Politics & Int'l Affairs

Bo’s Fall Shows China’s Internal Fragility: Susan Shirk

 

Dr. Susan Shirk

Yale Global Online just published ‘Power Shift in China – Part III’ by Dr. Susan Shirk.

Dr. Shirk is the author of China: Fragile Superpower: How China’s Internal Politics Could Derail Its Peaceful Rise. Here’s a part of a review from Foreign Affairs:

Shirk combines the highest standards of academic scholarship with government experience as the State Department official responsible for U.S. relations with China during the Clinton administration. She begins here by reviewing the very impressive evidence of China’s economic advances in the post-Mao era but then goes on to document the political vulnerabilities of an insecure leadership. She makes the case that China is “strong abroad but fragile at home,” prompting her concern that internal developments could upset China’s peaceful rise and bring about unplanned wars in Asia.

In the article, Dr. Shirk continues the theme of fragility that places Bo’s fall in the larger context of China’s leadership succession and what it might mean for U.S.-China relations:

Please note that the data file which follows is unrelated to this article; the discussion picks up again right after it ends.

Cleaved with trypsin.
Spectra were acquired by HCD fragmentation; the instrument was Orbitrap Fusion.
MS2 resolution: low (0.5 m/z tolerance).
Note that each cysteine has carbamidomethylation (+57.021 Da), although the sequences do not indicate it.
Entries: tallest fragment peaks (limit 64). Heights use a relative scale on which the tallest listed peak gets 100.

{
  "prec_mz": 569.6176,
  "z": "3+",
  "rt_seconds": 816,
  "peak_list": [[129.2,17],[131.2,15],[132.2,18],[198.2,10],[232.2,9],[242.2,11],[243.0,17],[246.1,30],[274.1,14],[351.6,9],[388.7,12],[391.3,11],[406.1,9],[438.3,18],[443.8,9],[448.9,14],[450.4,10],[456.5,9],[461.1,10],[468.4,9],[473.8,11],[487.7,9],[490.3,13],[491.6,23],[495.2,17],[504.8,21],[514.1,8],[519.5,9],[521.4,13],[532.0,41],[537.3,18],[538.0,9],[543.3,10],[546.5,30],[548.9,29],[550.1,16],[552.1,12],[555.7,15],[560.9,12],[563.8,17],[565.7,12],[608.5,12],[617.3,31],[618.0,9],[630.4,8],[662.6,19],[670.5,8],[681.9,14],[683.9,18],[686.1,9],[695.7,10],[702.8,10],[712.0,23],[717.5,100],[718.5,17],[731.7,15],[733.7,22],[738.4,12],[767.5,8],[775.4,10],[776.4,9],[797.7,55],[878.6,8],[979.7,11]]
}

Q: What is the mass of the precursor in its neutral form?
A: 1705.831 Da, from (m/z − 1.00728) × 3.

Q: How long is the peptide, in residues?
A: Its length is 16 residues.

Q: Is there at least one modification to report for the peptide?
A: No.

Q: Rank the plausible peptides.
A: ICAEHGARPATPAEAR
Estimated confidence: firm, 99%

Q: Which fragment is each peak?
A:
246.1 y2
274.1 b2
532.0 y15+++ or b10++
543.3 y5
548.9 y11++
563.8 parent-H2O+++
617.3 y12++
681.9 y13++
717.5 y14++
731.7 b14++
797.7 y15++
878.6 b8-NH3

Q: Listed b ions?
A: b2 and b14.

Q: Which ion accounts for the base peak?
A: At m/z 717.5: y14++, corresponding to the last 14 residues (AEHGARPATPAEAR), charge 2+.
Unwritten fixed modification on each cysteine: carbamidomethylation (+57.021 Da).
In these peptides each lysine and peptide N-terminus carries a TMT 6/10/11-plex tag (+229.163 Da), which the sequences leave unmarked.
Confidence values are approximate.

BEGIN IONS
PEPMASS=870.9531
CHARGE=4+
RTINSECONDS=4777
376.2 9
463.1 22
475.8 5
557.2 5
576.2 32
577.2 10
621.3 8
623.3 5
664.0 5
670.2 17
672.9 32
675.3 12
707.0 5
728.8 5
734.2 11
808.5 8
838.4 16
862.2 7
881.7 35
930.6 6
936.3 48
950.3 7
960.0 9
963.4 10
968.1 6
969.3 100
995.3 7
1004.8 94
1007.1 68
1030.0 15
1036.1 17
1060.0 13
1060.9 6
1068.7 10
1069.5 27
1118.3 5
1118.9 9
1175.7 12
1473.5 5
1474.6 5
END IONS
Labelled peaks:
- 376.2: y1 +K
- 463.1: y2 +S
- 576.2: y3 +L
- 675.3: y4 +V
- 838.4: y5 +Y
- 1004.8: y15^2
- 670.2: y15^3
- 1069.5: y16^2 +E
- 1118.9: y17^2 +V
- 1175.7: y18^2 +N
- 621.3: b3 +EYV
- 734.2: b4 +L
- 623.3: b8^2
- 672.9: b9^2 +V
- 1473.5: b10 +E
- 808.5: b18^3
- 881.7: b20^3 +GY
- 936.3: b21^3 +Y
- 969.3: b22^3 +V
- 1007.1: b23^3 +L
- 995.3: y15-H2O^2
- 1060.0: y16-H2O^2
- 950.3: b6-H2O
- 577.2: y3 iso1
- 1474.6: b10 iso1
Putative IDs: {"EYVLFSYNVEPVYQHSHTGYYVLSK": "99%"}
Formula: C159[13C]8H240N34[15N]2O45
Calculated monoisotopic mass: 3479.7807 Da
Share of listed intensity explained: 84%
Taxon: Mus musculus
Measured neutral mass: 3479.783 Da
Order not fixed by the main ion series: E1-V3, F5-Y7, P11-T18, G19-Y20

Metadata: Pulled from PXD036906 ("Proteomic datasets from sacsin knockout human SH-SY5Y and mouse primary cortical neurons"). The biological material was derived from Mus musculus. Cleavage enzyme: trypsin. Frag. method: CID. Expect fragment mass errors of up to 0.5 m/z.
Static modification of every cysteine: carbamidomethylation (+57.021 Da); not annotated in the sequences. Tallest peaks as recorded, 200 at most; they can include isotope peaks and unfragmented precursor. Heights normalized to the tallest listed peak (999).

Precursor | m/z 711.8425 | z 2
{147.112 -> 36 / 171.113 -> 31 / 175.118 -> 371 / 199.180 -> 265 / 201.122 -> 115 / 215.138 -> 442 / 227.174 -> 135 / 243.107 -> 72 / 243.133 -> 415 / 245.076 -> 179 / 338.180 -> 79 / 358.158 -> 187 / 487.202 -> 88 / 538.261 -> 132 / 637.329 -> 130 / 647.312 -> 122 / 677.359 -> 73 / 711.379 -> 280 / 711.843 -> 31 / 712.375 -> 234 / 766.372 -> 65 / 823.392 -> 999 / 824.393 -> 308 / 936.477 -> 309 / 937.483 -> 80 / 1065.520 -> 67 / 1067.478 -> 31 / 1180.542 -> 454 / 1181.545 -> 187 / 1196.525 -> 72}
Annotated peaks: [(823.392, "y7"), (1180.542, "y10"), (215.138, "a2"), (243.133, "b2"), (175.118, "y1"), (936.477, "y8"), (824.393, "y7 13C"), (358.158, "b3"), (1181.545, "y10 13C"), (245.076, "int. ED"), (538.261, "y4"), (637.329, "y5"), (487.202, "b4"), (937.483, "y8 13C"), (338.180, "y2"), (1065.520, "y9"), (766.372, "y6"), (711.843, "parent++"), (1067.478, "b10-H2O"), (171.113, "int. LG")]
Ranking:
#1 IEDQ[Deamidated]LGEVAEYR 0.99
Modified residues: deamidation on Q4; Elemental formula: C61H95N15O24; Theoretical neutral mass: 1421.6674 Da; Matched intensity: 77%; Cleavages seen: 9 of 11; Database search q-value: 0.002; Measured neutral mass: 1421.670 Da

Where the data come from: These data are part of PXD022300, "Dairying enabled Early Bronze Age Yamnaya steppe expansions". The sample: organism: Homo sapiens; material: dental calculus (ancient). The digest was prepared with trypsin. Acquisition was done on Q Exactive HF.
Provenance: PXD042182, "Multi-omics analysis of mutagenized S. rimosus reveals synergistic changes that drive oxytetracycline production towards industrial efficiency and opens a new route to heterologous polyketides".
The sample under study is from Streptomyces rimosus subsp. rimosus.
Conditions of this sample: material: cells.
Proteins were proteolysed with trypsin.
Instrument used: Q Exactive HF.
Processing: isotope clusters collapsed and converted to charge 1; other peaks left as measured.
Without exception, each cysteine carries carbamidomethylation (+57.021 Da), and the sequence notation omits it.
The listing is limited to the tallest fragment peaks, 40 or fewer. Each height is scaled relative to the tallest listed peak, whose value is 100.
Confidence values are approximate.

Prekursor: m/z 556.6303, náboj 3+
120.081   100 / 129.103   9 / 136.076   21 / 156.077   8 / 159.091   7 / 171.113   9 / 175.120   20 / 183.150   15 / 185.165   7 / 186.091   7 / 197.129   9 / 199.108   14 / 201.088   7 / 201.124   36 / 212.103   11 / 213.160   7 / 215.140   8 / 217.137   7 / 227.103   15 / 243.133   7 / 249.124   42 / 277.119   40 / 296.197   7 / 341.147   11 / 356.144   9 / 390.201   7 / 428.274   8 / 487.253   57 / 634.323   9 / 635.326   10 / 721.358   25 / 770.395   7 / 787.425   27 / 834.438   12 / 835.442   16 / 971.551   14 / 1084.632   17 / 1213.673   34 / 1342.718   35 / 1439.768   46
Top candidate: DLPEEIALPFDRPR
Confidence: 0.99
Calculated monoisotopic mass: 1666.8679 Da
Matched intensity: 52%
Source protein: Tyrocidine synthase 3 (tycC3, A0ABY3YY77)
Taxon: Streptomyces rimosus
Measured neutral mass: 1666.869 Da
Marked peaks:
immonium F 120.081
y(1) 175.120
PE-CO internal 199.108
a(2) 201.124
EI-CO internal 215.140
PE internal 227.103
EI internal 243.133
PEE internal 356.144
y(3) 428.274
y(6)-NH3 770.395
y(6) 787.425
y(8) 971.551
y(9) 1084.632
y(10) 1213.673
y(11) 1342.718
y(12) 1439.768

The spectacular fall of one of China’s leading politicians, the Chongqing party secretary Bo Xilai, reminds foreign policy watchers about the uncertainty that lurks behind the impressive gates of Zhongnanhai. As we look forward to the next decade, the greatest uncertainty – and the greatest risk – in Sino-US relations is what happens in Chinese domestic politics.

.                        .                     .

The biggest danger isn’t China’s growing economic or military strength. It’s the internal fragility that could drive it to make threats that leaders can’t back down from for fear of loss of internal support – and the possibility of overexpansion, driven by parochial interest groups that would benefit in the short term.

Dr. Shirk concludes:

Political succession has always been the Achilles heel of authoritarian systems. Bo is unlikely to be the last Chinese politician to use the media to build a public following. Trying to keep leadership competition under wraps within a black box is a losing proposition. More open competition for power within the party could open up new possibilities for reform that would have positive spillovers for China’s foreign relations. But it’s no guarantee of a China with the political legitimacy and institutional wherewithal to rise peacefully.

Having read Dr. Shirk’s take in this article, I’m going to order–and read–her book.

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